.83" Fossil Dinosaur (Triceratops) Shed Tooth - Wyoming

Here's a real tooth from one of the most iconic dinosaurs, Triceratops horridus. It was collected from the Lance (Creek) Formation in Wyoming. Triceratops had a massive battery of teeth in their mouth for chewing the rough vegetation that made up their diet. They shed these teeth during their lifetime and collectors often refer to these teeth as "spitters".

This tooth is a shed tooth or "spitter" and has a polished upper surface indicative of wear from grinding food.

Comes with an acrylic display case.

Triceratops is one of the most recognized and intriguing of the North American ceratopsid dinosaurs. They stomped around the Late Cretaceous (around 68-66 mya), brandishing their three-pronged and bony frilled skulls, chewing on fibrous plants. They struggled against large predators, stood their ground, and tried not to be devoured by the ferocious Tyrannosaurus rex.

An artist's rendering of Triceratops.
An artist's rendering of Triceratops.


The head on a Triceratops may have been an intimidating show rather than a stabbing, defensive trident and imposing shield for inter-species jousting. Researchers have given close scrutiny to the holes, or fenestrae, of other ceratopsid crests. In the past, the holes within the shield were used to confirm separate species.

Individual Triceratops are estimated to have reached up to 9 meters (29.5 feet) in length, 3 meters (9.8 feet) in height, and weighed up to 26,000 pounds. The largest known skull is estimated to have been 2.5 meters (8.2 feet) long and would have extended almost a third of the length of the mature individual. The pointed horns were approximately 1 meter (3 feet) long. With its sturdy build and powerful legs, Triceratops could have ripped open the predator that wanted this herbivore for dinner.

One of the most abundant of the large Cretaceous fauna, Triceratops plucked low growth with its beak-tipped jaws. Triceratops teeth were arranged in groups, called batteries, of 36 to 40 tooth columns, in each side of each jaw. Each column contained about 3 to 5 stacked teeth, depending on the individual’s size. This produced a range of 432 to 800 teeth, of which only a fraction were in use at any given time (due to tooth replacement). The great size and quantity of teeth suggests that they ate large volumes of fibrous plants. These were possibly palms, cycads, and ferns.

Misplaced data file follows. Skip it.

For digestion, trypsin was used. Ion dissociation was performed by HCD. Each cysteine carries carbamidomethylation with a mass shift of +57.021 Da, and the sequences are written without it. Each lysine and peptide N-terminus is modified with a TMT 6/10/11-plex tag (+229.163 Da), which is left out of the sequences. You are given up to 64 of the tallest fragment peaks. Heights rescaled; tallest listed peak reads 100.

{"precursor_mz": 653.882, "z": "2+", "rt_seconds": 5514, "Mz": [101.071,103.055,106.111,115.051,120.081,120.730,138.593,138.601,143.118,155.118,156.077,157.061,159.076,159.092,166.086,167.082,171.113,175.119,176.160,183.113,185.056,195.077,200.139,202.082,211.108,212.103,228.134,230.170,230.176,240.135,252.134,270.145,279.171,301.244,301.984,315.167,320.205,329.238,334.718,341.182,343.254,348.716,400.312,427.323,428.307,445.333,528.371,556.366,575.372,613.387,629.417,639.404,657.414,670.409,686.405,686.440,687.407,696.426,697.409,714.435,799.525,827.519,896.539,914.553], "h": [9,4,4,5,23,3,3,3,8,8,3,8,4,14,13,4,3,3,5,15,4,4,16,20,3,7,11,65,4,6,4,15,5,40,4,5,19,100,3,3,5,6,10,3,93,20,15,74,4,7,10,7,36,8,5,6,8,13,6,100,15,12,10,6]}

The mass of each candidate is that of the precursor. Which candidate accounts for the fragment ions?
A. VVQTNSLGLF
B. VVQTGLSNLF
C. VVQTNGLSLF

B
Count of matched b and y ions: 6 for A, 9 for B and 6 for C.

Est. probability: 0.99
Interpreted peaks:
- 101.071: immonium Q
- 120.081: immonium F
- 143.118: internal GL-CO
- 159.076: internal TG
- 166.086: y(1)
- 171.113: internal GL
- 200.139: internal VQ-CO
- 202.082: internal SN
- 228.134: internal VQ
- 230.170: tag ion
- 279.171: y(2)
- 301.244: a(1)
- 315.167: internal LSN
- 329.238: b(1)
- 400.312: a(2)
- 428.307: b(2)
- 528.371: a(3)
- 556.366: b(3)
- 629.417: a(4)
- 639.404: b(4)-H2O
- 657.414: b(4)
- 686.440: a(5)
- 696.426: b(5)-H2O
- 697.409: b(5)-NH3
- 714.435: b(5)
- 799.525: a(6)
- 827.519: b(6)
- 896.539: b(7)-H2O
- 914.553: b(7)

Closeup of the jaws and teeth of Triceratops.
Closeup of the jaws and teeth of Triceratops.


Triceratops was designated as the state fossil of South Dakota in 1988.


The Lance Formation of Wyoming, which dates back to the Late Cretaceous period between 66 and 69 million years ago, is home to a wide variety of both dinosaur and assorted small vertebrate fossils. During the Cretaceous, this midwestern formation would have been comprised of streams connected to the large Western Interior Seaway that split continental North America in half down the midwest. As a result of the subtropical climate and frequent rainfall, life flourished both on land and in the sea. These wet environments created perfect scenarios for sediment deposition, making the resulting Lance Formation such a fertile fossil site.

Perhaps the most famous Lance resident would be Tyrannosaurus rex, the largest North American carnivore to ever live. However, other smaller theropods also roamed the American midwest in this subtropical coastal stream system, including the beaked Ornithomimus, a lanky running theropod with a build similar to a modern ostrich, as well as several small predatory troodonts such as Paronychodon and Pectinodon.

Herbivorous dinosaurs also took advantage of the abundance offered by this unique era. Armored ankylosaurs dwelt in herds, their safety assured by their numbers, their heavy bone plating protecting most of their bodies and even their eyelids, and huge bone clubs on the ends of their tails providing them with powerful offensive capabilities. Ceratopsians like the famous Triceratops also formed protective herds, guarding their necks with frills and horns. Their smaller relatives, the dome-headed pachycephalosaurs, were also well represented in the area. Hadrosaurs, duck-billed titans with huge batteries of plant-grinding teeth in elongated snouts, are also well known from the region.

In addition to dinosaurs, a wide variety of fishes, amphibians, lizards, snakes, turtles, champsosaurs, crocodilians, and pterosaurs have been found in the formation.
FOR SALE
$59
DETAILS
SPECIES
Triceratops horridus
LOCATION
Wyoming
FORMATION
Lance (Creek) Formation
SIZE
.83" long
CATEGORY
SUB CATEGORY
ITEM
#289196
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